This one was not planned, but I was inspired by Wateetons and his post on testing different Camembert ripening techniques: http://cheeseforum.org/forum/index.php/topic,1297.0.html#msg9279
The fact that we should be able to successfully ripen a Camembert in a regular fridge intrigues me and here are a few notes on my project along with a few photographs.
I used 6 liters of pasteurized cow's milk (3% fat - the max you can buy here) and added 500ml cream (40%), resulting in just about double cream at 6% - I am going for a very rich and smooth cheese. I use dry/granulated calcium, so I diluted roughly 0.7g of it in a quarter cup of water and mixed into the milk. I the began heating the milk. PH at this point was 6.54, milk over here is at the very best 6.6-6.7, so I am not worried about 6.54 - all I want is a 0.1 drop by the time I add my rennet (in the past I was looking for 0.2 drop but my cheeses sometimes ended up with a final pH of less then 4.5). When my milk reached 90F I added starter culture (one pack of direct set mesophilic from cheesemaking.com and a little more than 1/8 teaspoon Flora Danica). After approx 90 minutes I had my PH at 6.44 and added rennet - unfortunately I added the amount of rennet as I usually do when using raw goat's milk and I think I should have added more (or let the milk ripen longer, resulting in my usual PH drop of 0.2). In any case, I floated a toothpick and had first signs of flocculation after 9 minutes. I usually wait for about 7 times this indication time factor until I cut, but unfortunately, I just didn't get a clean break and waited until 2 hours had passed. The break still wasn't clean, but I was in experimental enough a mood to figure out if this'll work or not. The curd at this point had a PH of 6.1. I cut the soft curd into columns and let them rest for 10 minutes, I gently stirred with my slotted spoon for only a few seconds and let rest for another 10 minutes -repeating this process once more. I then ladled into two 4.5" molds (5" tall - I don't have the slightly smaller typical Camembert molds and simply use some of my hard cheese molds in which I drilled extra holes), two 8" tall Saint Maure molds and one half size Saint Maure mold which I use for my PH meter.
I moved the cheese to a room with approx 72F (it was 11.30pm at this point) I flipped after about 90 minutes at which point the cheese had a PH of 5, then again after 1 hour and once more an hour later - I then got some sleep and got up to flip it again at 8am. I think I flipped them once more in the late morning, but I have no recollection ... I de-molded at 4.15pm and had a PH of 4.7. Their weight were 480 and 490g for the large 4 1/2 inch molds, the Saint Maure came in at 230 and 210 an the little guy at 100 exactly - They will obviously still loose some weight, but I am happy with the yield considering I also managed to get 125g of Ricotta (I know people don't usually make whey cheese from soft cheese's whey, but I always do and it just makes a happy breakfast). I suppose the addition of the cream caused my increase in expected yield - in my opinion, the Camembert style cheeses ended up too thick, I should have had another mold ready, but I didn't and wasn't going to wait until I would have sterilized a third mold.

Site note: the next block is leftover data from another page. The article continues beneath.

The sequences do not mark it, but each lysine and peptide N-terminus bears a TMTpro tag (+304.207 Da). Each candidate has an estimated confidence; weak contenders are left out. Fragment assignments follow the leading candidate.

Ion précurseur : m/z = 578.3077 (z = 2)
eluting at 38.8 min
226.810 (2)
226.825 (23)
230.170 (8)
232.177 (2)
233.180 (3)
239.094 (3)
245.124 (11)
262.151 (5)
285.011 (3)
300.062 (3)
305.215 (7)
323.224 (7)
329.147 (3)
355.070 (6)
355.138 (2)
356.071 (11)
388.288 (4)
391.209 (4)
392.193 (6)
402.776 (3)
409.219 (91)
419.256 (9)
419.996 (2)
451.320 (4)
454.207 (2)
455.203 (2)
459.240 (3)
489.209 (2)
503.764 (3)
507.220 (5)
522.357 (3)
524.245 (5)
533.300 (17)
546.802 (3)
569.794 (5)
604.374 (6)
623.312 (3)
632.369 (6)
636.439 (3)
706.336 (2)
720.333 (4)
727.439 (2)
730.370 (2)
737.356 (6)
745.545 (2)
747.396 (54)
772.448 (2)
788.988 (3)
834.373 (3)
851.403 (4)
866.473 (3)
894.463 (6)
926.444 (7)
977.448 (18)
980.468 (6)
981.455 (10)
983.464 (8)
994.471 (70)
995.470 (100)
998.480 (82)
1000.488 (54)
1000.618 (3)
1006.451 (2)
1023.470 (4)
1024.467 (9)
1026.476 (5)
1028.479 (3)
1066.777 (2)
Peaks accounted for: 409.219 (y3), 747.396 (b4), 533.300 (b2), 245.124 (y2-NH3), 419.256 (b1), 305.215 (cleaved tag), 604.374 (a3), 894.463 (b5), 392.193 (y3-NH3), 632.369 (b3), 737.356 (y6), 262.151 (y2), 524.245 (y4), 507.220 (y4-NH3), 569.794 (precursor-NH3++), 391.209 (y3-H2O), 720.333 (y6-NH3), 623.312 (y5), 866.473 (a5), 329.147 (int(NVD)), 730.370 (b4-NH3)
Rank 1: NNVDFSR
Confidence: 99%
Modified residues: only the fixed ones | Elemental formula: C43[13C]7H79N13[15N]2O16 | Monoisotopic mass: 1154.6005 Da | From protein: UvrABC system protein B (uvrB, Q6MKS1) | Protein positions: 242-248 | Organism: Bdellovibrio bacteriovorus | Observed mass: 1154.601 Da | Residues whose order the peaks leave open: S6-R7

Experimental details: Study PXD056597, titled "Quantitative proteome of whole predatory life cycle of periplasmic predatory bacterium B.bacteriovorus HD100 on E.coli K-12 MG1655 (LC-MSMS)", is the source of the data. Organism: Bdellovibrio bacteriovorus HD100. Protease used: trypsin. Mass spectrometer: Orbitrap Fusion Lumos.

It is now 10pm and they finished their final drying stage - oh, I salted them each with about 1.8% of their weight (I know this may seem high, but since I liberally sprinkle on the slat, not all of it ends up on the cheese, besides, some of it still drips away during the drying hours ...
As you will see in the photographs, I like making different shape cheeses. The Saint Maure I like, because its tall shape puts more pressure on the curds during gravity draining resulting in a denser final product - I then like to cut the Saint Maure in halves or thirds because I get more mold coverage and like the mold to cheese ratio when it comes to flavor. It also enables me to taste them at different stages without cutting them open. Again, I feel cutting the long shape results in a different texture than if I were to use shorter molds to start with. In the photographs you will also see the half hight Saint Maure in which I have poked the PH meter, as well as the 4 1/2 inch size Camemberts which look a bit abused because I took this picture right after handling them during the salting phase (about an hour after salting is when I sprayed all the cheeses with re-hydrated penicillium and geotrichum which I apply using an atomizer).
I have decided to place one Camembert size cheese in my regular cheese cave and as you can see, the others go in a plastic container destined for my regular fridge (thanks Wateetons). You will also notice two pyramid style cheeses in there, those are from a goat cheese batch 2-3 days ago which I will also subject to a fridge ripening procedure (their cousins are still in the cave).
The last photograph is just a picture of what the Saint Maure's look like when cut into thirds and beginning to ripen (those are goat and from the 14th - I suppose I will wrap them in a day or so).